-I locked myself into my own room…on the day of my Tamil exam. It was 8:30 on that sunny Wednesday morning and I had my backpack packed up and my gym bag ready to go. I knew I had to leave soon if I wanted to catch a shared auto and make it to class on time. I put on all of my stuff and went to my room door. I unlatched the lock at the top and turned the handle to open it. The door wouldn’t budge. I thought to myself, “maybe you’re doing it wrong Michelle.” The door was a little finicky beforehand and I just thought turning the handle a little bit more would unlatch it from its lock. It didn’t work. Third time was not a charm, neither was the fourth time nor the fifth time. My mind blanked. I didn’t know what to do. I banged on the door, hoping to attract my host mother’s attention. She slept on the first floor so I pounded on the door. I paused and tried to listen for footsteps. The house was dead quiet. For twenty minutes I beat on the door. Still nothing. Finally, I came to my senses and went to call my host mother on my cell phone. The problem? I had 2 rupees left for phone credit and she wasn’t picking up her cell phone. I should have added phone credit the day before. Why was I so dumb?! At this point, it was 8:50 and I knew I wouldn’t make it in time for my Tamil exam. I called my friend and told her that I was stuck in my room and there was no way of getting out. She was confused. I mean it’s not everyday where your friend is stuck in her room, right? I hung up and tried to think of ways I could leave the room. I could try to climb out through the window. I was desperate. I went to the window and soon came to the realization that there was NO way of getting out through the window. The window had metal bars, which my arm barely fit through. I tried to think of anyone else I could call. With the slightest bit of hope I called my host family’s home phone. After 5 or 6 rings my host mother picked up! Turns out she had gone out in the morning to run some errands. When I told her I was locked in my room I could hear the panic in her voice. She ran up to my room and fiddled with the door. No luck. She told me to remain calm and called a serviceman who could hopefully open the door. I sat at the foot of my bed and started laughing. The frustration had passed. Now, the whole situation was funny. Of course this would happen to me on the day of my exam. It was too good to be true. Being stuck in my own room would make one heck of a journal entry, I thought to myself. Eventually, the serviceman had to break the doorknob to get me out. I didn’t make it to my Tamil exam on time but I got to ride on the back of my host mother’s two-wheeler, which was SO much fun. So who really won here, the door or me? I’m leaning towards me.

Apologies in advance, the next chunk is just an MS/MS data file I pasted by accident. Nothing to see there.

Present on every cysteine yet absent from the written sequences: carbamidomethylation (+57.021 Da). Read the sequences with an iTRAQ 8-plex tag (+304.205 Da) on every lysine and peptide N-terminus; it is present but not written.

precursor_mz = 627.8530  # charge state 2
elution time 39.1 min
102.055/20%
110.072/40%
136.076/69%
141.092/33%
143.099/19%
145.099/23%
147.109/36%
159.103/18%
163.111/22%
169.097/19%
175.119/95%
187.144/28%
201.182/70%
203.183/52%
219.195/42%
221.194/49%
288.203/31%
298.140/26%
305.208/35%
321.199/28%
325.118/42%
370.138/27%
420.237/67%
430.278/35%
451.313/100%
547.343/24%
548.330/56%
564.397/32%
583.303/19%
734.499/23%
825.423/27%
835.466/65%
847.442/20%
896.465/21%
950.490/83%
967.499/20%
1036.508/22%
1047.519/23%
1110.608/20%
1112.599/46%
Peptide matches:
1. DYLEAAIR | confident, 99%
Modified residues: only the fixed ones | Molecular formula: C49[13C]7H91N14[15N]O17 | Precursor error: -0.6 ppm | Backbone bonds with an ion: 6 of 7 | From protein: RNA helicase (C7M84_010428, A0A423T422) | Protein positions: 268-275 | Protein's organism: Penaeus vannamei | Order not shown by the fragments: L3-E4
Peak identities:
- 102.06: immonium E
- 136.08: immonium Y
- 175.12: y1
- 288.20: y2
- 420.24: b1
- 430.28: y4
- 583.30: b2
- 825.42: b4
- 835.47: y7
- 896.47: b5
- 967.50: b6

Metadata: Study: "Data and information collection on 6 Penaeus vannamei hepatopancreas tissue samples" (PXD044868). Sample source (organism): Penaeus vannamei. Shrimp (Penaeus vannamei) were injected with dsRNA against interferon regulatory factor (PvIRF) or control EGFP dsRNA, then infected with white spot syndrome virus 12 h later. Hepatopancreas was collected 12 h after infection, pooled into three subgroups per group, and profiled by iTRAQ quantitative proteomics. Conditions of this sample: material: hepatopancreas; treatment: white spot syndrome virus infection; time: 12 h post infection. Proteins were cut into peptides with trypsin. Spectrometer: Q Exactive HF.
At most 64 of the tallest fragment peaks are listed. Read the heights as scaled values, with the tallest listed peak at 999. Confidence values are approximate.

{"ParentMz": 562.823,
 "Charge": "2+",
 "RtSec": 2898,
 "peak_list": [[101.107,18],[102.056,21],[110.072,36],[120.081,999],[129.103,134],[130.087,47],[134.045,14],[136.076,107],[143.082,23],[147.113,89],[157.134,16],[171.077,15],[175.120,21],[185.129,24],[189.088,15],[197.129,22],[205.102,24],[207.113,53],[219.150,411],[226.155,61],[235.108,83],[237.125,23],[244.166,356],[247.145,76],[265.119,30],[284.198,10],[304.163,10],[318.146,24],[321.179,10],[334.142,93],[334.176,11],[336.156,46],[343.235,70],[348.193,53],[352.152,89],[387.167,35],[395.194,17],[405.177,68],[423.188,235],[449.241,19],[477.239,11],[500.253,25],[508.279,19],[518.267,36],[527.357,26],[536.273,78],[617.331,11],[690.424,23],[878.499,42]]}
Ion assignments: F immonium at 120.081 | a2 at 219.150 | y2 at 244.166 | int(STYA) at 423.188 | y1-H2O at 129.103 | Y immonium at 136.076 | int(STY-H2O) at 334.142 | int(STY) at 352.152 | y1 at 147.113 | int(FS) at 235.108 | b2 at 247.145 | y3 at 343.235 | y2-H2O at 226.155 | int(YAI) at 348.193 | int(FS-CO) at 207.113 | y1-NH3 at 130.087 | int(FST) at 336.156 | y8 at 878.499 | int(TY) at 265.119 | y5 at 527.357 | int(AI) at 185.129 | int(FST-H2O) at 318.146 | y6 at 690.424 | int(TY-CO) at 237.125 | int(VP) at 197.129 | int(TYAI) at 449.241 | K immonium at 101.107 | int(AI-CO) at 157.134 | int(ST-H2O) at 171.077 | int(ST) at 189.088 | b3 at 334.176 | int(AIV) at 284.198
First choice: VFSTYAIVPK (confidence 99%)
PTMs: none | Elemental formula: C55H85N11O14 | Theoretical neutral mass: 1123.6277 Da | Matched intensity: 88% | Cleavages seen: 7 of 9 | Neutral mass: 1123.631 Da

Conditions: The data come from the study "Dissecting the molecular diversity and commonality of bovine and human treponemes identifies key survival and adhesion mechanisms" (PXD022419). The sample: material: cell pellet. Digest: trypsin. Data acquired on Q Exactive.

-I saw an elephant! My friend and I were taking an auto-rickshaw to the fitness center when my friend shouted at the driver to stop. I look outside my window and sure enough there was an elephant 5 feet away from me. Sitting on the elephant was a man, who I assumed was its owner. The elephant was beautiful and SO big. I knew they were large but seeing one in-person and so close showed me the vast size of these animals. It’s too bad I couldn’t take a picture of it. Later that day I told my host mother that I had seen my first elephant and she informed me that it was the neighborhood elephant! Of course India has neighborhood elephants, so casual. She said the elephant’s owner takes it on short excursions to say hello to neighbors. How awesome is that?
It’s really hard to believe that I’ve already lived in another country for almost 5 weeks now. I’d say time is flying but then again I really don’t want time to go any faster. It is truly amazing here. I feel as though every day I am learning something new. Not just in the classrooms but through the culture as well because there are just so many things to learn about and discover. Sometimes I take walks throughout the city and just relish in the moment, thinking about my first days here and where I am now. My experience here has definitely had a great number of highs, but there definitely are some lows too… Though they may not be considered lows for people not in Italy for a semester.
I’ll start with the lows .Water isn’t free. I can’t count the amount of times I’ve walked into a diner or a restaurant and sat down waiting for a glass of water. And with that, each restaurant has their own price of water, it’s not a standard amount. I’ve paid 2 euros for a pitcher of water at some places, and other places I’ve paid 6 euros. Also, the water in the apartments isn’t the cleanest and takes a long time to filter.
I wouldn’t really consider this a low, but one thing I haven’t gotten used to yet is the street signs. I tend to get lost more often than I would like, and the buildings honestly look a lot alike, so it’s hard to remember which direction I came from. I have an 8 am class on Tuesdays, Wednesdays, and Thursdays that is about 20-25 minutes away from my house, so getting lost sometimes on the way there is definitely a hassle. I am also trying to work on my Italian the best that I can, but when I can’t remember certain words, I resort to English for directions, and let’s say not everyone knows what I am talking about.